By Wendy Trevor, PhD
Executive Director, Center for Excellence in Teaching, Learning and Assessment (CETLA)
At the Academic Affairs retreat on September 24, 2015, attendees contemplated our own prior learning experiences and the idea of teaching excellence and identified four key pillars of excellence in teaching. We agreed that an excellent instructor:
- Promotes “outside of the box” thinking and
- Creates opportunities and a learning environment where it is safe to test ideas.
This term CETLA has adopted “Inspire” as a theme and defined it in part as conveying passion about one’s subject and enthusiasm about the discipline in general, and course content in particular.
When we think of inspiration and teaching, a picture of the “sage on the stage” may come to mind. Perhaps it conjures someone with a Robin Williams-esque degree of animation imparting pearls of wisdom with unbounded enthusiasm. We may think this is impossible to achieve in an online learning environment (the prancing at least!) but there are things we can do to engender excitement about our discipline and the course we are teaching:
through our first interactions with students, namely the introduction to the course and ourselves. Why do we love what we teach? Why do we find the subject stimulating and energizing? What makes this course an exciting learning journey? Find those gems of innovation in the experience present from Shakespeare to world politics. What makes the course you are teaching relevant and promising in terms of your students’ stated future or current career objectives? Find those “ins” within your course content to kindle a fire!
- through the tone of our messages to students: Let your language be motivating, uplifting, enthusiastic!
- through discussion posts infused with our passion for our subject that share additional related insights and even our own scholarship related to the topic/subject. You may not have a stage, but you can be a “sage on the page.” For instance, when discussing Twelfth Night I was able to share my work on early modern male friendship and English humanist ideals.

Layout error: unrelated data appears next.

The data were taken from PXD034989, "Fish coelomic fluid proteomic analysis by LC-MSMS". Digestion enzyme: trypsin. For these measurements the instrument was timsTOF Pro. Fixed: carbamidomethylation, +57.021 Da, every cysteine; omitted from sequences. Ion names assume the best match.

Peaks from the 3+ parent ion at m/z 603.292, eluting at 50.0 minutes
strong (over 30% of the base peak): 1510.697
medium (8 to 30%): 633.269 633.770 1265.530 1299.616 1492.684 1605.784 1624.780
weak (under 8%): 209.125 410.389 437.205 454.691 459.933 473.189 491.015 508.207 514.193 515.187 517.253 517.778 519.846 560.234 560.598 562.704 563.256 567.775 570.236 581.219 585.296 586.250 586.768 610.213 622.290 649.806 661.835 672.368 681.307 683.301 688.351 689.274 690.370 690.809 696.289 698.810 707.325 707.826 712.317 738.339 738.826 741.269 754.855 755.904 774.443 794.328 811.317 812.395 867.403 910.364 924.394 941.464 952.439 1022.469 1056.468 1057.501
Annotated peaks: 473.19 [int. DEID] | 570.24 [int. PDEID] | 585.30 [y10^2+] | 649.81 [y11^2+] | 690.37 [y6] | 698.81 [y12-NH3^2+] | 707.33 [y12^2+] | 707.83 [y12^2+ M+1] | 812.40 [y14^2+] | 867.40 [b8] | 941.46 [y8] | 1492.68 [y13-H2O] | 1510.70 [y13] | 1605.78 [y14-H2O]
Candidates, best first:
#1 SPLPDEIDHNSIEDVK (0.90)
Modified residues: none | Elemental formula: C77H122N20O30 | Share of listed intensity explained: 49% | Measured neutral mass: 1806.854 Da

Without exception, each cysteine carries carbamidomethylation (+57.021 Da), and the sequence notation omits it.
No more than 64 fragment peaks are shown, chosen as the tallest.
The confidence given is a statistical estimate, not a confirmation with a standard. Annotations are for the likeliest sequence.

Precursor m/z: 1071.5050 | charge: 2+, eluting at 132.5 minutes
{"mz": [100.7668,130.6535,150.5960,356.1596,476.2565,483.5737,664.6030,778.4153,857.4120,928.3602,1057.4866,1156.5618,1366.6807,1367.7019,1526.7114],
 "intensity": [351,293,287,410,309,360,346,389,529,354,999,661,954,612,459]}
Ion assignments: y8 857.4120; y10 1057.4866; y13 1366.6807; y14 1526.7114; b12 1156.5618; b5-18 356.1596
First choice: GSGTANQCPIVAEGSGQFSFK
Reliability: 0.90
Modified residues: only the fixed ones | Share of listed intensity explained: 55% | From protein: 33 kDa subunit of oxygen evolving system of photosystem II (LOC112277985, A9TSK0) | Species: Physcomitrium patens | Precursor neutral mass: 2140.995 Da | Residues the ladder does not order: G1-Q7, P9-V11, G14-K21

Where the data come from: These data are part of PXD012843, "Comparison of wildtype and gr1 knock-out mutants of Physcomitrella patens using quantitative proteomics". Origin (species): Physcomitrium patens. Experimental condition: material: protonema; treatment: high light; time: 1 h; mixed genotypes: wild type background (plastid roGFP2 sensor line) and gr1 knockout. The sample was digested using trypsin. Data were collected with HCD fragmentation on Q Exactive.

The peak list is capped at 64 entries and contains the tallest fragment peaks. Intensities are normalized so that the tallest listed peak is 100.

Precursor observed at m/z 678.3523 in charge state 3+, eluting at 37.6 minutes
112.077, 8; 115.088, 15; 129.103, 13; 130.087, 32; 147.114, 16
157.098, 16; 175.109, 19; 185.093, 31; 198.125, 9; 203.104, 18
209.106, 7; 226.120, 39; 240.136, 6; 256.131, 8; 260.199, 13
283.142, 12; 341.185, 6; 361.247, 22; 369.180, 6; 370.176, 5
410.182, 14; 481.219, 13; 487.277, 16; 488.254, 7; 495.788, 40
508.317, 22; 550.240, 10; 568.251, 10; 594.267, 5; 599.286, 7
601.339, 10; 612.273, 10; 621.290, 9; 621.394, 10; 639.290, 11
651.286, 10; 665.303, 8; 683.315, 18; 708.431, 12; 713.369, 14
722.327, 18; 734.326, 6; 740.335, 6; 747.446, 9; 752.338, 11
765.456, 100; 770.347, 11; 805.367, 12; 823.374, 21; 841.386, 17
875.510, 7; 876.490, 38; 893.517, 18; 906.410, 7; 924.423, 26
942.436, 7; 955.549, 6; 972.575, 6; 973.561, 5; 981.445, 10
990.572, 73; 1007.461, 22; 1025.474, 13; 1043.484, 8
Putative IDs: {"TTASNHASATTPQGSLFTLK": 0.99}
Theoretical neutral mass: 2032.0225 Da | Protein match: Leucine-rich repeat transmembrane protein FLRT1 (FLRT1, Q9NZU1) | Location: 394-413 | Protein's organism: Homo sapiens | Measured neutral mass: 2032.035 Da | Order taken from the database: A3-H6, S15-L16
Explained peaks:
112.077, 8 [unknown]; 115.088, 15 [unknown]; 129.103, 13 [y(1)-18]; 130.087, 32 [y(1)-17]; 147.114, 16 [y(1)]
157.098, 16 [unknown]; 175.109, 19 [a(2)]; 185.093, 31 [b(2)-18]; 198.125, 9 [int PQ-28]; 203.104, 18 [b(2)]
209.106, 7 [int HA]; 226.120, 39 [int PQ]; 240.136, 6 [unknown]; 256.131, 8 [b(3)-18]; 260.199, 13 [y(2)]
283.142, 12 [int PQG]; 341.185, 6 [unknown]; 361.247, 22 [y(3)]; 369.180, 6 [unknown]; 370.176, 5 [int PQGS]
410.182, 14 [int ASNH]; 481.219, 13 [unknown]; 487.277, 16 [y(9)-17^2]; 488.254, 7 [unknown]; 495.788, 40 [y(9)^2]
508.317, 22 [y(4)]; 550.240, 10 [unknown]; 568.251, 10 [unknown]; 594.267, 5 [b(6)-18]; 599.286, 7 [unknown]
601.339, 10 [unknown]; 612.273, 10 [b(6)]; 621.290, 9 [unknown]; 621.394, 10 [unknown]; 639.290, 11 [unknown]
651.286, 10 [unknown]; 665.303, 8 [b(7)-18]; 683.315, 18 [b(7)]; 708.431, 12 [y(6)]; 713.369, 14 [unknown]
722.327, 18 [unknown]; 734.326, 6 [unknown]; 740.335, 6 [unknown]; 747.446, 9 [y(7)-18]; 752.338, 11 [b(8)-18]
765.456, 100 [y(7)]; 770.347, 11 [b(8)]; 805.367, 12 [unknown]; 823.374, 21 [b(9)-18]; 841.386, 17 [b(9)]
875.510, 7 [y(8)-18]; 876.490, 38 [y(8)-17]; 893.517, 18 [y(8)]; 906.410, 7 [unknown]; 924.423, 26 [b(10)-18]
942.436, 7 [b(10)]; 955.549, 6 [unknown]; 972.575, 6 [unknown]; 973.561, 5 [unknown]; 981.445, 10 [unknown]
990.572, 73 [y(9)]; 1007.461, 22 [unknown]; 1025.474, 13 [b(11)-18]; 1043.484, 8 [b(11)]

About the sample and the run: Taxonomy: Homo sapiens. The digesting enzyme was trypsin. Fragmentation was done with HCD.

- by asking probing questions that convey our intellectual curiosity and knowledge about our field/discipline.
- through our feedback on assessments that share further our subject matter expertise and note students thoughtful engagement with, and exploration of a question/issue.
- through our announcements that alert students to additional resources, news, relevant events, e.g. an upcoming television program, an article in the newspaper or journal article from the library. For instance, when teaching Shakespeare last term I was able to share news of the release of two recent films.
And finally, to reflect upon those instructors in our lives who inspired us and how they did it. This is especially important when teaching a class that is required for a major and/or is a Gen Ed requirement, as often students come to these classes with a mindset of “having to take” the class. Consider what about the subject offers a “way in” to what’s most interesting.
I remember as an undergraduate at the College of William and Mary taking a German Politics course. The instructor injected his passion into his subject such that we were riveted each week. This can even been done in an online course, where we are still knowledgeable and earnest guides for students who often approach their course after a long day of work. How might you make their time more energizing and relevant? How might you light a spark of interest?
Do you have tips about how you inspire your students that you might share with us? I’ll be collecting these in a document, crediting your ideas and posting them in CETLA with the list of retention strategies gathered from your feedback in 2015.